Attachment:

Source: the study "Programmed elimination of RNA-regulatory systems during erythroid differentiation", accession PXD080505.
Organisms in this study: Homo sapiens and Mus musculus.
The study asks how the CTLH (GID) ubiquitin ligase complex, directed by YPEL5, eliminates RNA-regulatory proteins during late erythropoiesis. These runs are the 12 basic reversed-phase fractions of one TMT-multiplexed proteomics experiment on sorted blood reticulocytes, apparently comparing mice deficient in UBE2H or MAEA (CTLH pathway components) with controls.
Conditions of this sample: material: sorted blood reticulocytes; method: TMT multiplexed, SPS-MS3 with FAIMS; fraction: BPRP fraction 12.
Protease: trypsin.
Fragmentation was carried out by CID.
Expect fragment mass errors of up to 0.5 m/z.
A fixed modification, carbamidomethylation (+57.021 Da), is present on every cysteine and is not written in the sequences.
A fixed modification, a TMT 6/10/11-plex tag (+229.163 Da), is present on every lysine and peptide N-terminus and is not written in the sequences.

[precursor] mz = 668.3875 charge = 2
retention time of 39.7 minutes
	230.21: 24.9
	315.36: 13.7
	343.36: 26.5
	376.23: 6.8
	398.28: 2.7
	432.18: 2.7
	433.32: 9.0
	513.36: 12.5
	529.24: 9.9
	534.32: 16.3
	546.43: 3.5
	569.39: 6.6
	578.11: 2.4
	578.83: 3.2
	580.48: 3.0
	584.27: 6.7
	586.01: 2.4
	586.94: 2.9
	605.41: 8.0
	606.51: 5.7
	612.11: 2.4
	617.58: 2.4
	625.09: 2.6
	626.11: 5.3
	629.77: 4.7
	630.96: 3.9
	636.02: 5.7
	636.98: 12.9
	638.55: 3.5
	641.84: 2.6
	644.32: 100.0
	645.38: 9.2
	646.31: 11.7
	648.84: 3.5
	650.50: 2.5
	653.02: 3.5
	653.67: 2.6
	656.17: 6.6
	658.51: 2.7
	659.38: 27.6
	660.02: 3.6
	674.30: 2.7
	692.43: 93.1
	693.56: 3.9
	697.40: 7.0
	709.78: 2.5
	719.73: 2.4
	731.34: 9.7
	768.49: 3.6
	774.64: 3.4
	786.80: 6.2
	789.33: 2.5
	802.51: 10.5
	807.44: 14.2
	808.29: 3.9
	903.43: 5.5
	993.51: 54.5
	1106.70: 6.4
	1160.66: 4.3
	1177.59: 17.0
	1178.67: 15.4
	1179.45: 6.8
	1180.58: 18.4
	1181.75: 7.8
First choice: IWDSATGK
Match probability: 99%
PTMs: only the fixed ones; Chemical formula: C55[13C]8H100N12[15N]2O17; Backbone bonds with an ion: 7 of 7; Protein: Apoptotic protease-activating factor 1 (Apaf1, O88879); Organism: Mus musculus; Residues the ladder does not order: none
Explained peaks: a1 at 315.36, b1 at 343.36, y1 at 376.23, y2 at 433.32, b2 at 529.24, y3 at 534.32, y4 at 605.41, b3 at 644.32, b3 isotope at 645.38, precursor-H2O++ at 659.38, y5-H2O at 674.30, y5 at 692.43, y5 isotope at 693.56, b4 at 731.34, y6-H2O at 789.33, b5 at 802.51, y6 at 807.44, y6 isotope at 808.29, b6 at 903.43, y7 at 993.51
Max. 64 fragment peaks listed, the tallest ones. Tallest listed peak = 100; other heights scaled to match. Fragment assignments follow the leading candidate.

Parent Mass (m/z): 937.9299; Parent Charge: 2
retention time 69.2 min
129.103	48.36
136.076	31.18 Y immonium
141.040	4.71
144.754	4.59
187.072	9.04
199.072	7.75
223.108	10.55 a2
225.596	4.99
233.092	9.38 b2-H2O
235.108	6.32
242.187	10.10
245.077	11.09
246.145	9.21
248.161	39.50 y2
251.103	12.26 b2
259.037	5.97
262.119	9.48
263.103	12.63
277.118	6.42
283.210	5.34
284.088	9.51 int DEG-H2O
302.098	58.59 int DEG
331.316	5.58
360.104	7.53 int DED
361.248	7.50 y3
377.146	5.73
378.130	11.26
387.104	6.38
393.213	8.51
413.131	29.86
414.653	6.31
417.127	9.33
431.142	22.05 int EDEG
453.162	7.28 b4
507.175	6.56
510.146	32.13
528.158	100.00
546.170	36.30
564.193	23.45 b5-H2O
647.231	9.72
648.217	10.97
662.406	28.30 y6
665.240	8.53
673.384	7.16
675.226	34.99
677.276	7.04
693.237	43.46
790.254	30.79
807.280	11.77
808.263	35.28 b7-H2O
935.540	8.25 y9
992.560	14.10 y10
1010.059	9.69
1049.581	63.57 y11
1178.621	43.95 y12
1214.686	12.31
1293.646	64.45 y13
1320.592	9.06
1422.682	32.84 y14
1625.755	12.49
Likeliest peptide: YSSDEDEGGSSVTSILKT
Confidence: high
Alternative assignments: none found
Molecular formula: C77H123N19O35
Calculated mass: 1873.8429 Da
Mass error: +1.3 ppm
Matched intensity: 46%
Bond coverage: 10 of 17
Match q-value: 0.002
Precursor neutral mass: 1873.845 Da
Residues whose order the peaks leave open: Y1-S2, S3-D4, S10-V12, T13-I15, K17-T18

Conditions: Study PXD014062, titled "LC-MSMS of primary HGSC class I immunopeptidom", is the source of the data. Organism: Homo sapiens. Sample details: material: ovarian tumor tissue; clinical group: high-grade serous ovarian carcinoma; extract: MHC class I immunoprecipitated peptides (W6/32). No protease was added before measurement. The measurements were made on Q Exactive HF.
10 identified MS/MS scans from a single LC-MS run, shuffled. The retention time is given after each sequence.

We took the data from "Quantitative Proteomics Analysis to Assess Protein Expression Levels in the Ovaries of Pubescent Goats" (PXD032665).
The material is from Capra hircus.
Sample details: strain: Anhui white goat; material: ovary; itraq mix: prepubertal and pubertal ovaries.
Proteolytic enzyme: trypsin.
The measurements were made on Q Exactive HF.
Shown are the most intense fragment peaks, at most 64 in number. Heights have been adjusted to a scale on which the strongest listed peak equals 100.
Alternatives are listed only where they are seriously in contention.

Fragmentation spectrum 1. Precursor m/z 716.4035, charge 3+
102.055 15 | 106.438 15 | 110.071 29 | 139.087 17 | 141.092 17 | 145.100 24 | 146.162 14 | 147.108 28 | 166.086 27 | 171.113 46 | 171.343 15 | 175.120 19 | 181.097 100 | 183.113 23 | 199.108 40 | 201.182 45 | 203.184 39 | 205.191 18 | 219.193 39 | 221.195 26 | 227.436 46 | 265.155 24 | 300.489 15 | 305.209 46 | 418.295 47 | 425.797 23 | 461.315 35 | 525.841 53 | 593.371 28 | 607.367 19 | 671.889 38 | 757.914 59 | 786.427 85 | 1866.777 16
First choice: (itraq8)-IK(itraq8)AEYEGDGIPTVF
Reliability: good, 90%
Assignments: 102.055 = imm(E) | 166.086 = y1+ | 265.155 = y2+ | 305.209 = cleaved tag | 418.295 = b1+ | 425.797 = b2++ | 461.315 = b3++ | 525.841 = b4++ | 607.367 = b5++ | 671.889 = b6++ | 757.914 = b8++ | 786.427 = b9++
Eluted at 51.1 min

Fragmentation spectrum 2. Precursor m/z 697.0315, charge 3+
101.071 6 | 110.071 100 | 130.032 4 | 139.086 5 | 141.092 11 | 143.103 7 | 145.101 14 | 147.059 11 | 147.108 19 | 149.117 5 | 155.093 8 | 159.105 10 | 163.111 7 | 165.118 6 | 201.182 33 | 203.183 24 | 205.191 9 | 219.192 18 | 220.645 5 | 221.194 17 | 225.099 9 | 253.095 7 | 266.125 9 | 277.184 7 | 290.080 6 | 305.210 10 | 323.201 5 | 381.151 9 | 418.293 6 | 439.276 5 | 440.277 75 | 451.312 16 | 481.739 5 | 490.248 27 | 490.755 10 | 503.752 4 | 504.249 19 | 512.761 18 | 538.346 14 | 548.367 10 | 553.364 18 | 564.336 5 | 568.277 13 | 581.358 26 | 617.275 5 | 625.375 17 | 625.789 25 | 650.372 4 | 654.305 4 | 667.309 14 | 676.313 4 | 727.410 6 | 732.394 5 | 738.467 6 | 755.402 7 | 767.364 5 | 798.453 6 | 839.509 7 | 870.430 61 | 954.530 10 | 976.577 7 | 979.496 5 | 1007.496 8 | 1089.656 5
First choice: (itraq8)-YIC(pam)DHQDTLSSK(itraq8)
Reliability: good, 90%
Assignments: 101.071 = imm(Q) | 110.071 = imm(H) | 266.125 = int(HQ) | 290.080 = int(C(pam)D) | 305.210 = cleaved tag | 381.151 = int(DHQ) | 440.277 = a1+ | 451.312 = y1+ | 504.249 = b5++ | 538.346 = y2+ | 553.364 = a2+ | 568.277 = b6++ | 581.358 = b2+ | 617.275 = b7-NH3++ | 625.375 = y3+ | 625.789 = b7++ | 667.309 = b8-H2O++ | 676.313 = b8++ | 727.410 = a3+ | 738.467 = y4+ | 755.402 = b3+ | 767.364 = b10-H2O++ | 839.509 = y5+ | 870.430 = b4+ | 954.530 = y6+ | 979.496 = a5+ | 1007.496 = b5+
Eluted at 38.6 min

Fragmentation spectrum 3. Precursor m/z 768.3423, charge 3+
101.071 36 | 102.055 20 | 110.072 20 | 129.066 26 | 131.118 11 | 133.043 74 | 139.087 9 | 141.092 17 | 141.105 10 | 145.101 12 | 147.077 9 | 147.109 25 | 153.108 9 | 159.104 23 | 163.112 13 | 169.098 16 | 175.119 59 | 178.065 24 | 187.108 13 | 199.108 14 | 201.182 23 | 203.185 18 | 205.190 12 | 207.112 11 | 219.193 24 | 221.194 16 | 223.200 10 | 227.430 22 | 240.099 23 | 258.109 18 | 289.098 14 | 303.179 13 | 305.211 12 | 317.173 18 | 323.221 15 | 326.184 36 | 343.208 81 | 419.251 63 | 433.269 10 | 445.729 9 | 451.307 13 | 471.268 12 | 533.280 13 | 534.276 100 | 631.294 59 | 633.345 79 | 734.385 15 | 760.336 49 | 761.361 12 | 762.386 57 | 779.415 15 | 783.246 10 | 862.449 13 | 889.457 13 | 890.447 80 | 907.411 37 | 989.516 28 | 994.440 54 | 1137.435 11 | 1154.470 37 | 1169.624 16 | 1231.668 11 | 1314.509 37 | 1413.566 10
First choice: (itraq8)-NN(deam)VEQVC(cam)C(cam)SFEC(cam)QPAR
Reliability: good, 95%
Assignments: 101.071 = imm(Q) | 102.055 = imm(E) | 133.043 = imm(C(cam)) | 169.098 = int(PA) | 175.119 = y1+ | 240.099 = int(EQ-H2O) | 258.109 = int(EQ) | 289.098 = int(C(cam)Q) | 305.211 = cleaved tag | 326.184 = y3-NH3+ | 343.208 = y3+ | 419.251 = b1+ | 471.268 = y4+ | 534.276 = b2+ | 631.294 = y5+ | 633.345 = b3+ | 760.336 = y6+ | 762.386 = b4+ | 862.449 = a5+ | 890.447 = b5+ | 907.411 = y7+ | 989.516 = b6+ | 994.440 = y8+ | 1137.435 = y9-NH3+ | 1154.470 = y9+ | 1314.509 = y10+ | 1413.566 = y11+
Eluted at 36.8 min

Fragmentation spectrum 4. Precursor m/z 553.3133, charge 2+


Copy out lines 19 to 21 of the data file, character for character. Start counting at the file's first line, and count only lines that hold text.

	513.36: 12.5
	529.24: 9.9
	534.32: 16.3